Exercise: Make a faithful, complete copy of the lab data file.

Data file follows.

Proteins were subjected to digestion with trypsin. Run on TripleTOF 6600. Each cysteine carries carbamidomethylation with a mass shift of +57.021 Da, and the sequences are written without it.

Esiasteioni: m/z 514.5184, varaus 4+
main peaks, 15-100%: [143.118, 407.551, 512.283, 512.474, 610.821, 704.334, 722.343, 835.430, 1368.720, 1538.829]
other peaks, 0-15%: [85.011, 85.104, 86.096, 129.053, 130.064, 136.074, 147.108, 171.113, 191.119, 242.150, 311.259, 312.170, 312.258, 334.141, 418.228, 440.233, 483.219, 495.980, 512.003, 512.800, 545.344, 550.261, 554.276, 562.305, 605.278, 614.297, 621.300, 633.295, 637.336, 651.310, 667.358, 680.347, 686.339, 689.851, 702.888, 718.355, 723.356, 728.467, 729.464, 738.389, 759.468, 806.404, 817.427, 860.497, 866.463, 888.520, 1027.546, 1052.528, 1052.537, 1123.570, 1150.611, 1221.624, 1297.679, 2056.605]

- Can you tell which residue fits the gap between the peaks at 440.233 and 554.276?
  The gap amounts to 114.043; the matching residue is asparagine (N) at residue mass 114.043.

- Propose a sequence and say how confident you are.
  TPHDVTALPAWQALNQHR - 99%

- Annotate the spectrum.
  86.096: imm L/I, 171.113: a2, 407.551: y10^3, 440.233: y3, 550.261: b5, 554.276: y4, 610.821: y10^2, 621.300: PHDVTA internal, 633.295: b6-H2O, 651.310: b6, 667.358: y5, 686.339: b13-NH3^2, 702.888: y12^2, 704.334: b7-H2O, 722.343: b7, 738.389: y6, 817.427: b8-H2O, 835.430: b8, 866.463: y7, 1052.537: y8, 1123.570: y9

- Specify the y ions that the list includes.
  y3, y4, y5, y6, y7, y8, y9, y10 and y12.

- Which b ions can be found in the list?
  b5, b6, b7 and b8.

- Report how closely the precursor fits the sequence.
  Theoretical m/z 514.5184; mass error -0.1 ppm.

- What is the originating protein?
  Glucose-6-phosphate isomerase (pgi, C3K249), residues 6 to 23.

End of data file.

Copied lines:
Proteins were subjected to digestion with trypsin. Run on TripleTOF 6600. Each cysteine carries carbamidomethylation with a mass shift of +57.021 Da, and the sequences are written without it.

Esiasteioni: m/z 514.5184, varaus 4+
main peaks, 15-100%: [143.118, 407.551, 512.283, 512.474, 610.821, 704.334, 722.343, 835.430, 1368.720, 1538.829]
other peaks, 0-15%: [85.011, 85.104, 86.096, 129.053, 130.064, 136.074, 147.108, 171.113, 191.119, 242.150, 311.259, 312.170, 312.258, 334.141, 418.228, 440.233, 483.219, 495.980, 512.003, 512.800, 545.344, 550.261, 554.276, 562.305, 605.278, 614.297, 621.300, 633.295, 637.336, 651.310, 667.358, 680.347, 686.339, 689.851, 702.888, 718.355, 723.356, 728.467, 729.464, 738.389, 759.468, 806.404, 817.427, 860.497, 866.463, 888.520, 1027.546, 1052.528, 1052.537, 1123.570, 1150.611, 1221.624, 1297.679, 2056.605]

- Can you tell which residue fits the gap between the peaks at 440.233 and 554.276?
  The gap amounts to 114.043; the matching residue is asparagine (N) at residue mass 114.043.

- Propose a sequence and say how confident you are.
  TPHDVTALPAWQALNQHR - 99%

- Annotate the spectrum.
  86.096: imm L/I, 171.113: a2, 407.551: y10^3, 440.233: y3, 550.261: b5, 554.276: y4, 610.821: y10^2, 621.300: PHDVTA internal, 633.295: b6-H2O, 651.310: b6, 667.358: y5, 686.339: b13-NH3^2, 702.888: y12^2, 704.334: b7-H2O, 722.343: b7, 738.389: y6, 817.427: b8-H2O, 835.430: b8, 866.463: y7, 1052.537: y8, 1123.570: y9

- Specify the y ions that the list includes.
  y3, y4, y5, y6, y7, y8, y9, y10 and y12.

- Which b ions can be found in the list?
  b5, b6, b7 and b8.

- Report how closely the precursor fits the sequence.
  Theoretical m/z 514.5184; mass error -0.1 ppm.

- What is the originating protein?
  Glucose-6-phosphate isomerase (pgi, C3K249), residues 6 to 23.